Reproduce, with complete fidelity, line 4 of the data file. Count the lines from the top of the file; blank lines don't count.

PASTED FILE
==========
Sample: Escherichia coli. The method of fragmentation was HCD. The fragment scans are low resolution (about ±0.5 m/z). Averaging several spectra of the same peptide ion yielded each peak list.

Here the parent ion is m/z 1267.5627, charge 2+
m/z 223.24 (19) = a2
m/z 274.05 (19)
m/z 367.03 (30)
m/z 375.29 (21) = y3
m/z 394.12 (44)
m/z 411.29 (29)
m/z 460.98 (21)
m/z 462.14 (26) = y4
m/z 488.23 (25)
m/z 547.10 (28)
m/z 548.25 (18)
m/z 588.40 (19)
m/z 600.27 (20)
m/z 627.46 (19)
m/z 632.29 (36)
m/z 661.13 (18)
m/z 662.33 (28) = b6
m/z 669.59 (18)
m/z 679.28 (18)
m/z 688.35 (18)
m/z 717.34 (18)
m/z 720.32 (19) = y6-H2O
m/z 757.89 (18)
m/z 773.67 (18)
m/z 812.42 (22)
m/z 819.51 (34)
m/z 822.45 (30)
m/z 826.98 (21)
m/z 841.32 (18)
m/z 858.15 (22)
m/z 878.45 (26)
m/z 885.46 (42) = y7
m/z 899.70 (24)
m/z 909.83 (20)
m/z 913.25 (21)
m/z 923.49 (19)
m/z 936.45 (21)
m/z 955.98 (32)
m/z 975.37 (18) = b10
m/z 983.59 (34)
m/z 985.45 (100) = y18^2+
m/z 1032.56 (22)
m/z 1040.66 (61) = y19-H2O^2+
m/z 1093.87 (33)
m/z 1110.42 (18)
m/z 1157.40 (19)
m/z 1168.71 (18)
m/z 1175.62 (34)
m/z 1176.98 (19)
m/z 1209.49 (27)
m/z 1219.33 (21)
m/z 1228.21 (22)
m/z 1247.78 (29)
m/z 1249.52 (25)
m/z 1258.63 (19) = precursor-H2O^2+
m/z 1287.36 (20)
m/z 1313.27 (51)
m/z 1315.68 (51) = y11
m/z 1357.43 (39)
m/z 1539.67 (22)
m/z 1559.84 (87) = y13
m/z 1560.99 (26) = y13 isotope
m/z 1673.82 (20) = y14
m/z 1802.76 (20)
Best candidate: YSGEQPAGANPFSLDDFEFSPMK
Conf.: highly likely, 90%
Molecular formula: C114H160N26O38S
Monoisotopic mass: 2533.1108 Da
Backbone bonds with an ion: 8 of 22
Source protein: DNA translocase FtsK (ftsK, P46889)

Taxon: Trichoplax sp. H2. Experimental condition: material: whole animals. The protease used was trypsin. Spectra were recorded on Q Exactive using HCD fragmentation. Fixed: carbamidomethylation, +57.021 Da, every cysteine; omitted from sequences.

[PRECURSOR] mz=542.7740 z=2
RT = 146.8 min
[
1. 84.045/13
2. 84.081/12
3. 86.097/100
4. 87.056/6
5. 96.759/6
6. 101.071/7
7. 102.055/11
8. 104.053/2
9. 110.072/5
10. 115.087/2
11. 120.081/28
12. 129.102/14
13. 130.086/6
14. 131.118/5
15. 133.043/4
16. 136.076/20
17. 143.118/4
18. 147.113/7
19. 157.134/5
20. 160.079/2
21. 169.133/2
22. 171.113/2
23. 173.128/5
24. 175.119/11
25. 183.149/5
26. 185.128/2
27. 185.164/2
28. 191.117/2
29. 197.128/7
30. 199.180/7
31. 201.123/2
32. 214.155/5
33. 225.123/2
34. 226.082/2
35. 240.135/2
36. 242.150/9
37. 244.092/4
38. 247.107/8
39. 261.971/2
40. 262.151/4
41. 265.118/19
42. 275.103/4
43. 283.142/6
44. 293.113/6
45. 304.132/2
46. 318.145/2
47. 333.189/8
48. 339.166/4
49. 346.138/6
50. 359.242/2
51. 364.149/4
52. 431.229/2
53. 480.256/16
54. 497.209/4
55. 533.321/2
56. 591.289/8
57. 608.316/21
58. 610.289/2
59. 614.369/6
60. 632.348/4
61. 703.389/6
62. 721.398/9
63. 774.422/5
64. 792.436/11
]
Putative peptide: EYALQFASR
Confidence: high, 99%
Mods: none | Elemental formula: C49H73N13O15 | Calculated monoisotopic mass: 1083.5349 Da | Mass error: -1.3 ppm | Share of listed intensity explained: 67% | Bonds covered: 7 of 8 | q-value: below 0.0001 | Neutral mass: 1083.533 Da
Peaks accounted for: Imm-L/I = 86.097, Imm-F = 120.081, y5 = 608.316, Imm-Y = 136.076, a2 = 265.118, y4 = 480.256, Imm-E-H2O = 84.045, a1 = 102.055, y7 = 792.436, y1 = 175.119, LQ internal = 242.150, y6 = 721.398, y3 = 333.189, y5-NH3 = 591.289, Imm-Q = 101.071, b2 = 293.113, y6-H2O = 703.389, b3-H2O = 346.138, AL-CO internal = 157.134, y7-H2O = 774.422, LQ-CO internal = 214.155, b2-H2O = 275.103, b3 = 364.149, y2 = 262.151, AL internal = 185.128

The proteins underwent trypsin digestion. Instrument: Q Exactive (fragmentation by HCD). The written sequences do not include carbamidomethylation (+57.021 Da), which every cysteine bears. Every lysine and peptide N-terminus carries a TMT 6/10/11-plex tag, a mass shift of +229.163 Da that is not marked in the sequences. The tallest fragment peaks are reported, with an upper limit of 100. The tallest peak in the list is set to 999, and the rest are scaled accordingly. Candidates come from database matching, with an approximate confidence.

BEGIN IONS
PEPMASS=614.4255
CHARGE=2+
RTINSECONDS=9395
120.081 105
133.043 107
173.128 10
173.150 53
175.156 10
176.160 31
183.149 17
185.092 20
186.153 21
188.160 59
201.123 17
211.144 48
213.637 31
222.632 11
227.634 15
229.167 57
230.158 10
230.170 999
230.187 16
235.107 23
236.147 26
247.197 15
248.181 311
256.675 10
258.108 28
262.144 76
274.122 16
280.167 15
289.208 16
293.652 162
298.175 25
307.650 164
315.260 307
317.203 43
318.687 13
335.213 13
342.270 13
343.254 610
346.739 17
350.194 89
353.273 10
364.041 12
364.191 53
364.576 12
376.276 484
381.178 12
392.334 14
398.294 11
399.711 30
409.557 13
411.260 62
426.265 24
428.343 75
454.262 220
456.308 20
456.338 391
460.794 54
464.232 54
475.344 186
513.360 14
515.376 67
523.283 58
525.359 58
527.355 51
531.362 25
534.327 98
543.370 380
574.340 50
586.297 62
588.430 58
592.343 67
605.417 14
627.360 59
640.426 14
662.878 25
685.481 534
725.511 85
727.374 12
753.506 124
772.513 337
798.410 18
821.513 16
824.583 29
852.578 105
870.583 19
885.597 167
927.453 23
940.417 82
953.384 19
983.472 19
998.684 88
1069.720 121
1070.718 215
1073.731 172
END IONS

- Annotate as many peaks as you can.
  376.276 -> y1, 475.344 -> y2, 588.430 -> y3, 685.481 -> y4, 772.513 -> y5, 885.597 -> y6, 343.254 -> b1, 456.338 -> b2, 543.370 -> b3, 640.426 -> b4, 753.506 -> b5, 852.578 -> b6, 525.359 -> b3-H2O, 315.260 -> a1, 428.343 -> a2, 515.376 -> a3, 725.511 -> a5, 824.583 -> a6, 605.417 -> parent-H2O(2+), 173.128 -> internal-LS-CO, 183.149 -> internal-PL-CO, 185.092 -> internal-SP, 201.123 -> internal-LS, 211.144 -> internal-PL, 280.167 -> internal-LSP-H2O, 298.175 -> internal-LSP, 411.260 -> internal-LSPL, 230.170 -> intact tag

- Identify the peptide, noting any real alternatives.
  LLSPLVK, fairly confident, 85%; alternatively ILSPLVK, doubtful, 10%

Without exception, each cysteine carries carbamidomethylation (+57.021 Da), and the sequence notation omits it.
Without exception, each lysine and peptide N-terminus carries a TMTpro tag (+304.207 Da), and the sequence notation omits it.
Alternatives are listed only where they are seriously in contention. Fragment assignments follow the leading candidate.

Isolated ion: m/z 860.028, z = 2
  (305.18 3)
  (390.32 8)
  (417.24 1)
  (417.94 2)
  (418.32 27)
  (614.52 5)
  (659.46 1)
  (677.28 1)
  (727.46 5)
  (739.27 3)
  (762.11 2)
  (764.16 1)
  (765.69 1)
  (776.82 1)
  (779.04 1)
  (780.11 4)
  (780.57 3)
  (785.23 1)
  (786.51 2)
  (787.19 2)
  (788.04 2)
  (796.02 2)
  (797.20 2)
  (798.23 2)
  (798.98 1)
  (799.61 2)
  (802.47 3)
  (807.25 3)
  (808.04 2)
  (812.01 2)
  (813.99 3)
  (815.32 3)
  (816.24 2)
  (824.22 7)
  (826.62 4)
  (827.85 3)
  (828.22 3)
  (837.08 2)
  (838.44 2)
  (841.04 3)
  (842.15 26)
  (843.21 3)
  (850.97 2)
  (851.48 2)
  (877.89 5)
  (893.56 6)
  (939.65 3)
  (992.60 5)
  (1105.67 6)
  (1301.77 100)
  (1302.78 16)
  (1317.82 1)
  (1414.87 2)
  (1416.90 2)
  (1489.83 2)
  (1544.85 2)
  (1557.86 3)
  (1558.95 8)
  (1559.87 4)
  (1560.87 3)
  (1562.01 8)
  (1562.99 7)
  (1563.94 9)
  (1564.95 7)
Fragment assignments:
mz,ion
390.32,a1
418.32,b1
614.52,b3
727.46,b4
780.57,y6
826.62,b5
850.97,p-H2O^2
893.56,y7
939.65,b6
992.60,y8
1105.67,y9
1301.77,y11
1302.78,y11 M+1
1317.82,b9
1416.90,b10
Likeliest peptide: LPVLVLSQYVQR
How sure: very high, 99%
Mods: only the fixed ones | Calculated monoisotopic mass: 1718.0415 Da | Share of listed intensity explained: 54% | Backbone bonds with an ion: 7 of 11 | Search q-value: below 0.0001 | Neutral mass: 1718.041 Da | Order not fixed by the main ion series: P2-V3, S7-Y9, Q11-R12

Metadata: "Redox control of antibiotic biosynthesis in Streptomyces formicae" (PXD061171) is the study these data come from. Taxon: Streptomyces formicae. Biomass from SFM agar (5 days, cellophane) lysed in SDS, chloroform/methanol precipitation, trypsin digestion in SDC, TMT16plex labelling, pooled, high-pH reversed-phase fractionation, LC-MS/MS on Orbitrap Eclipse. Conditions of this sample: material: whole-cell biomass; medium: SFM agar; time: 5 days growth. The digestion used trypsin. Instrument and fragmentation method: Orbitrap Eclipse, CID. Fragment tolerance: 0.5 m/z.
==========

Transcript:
m/z 274.05 (19)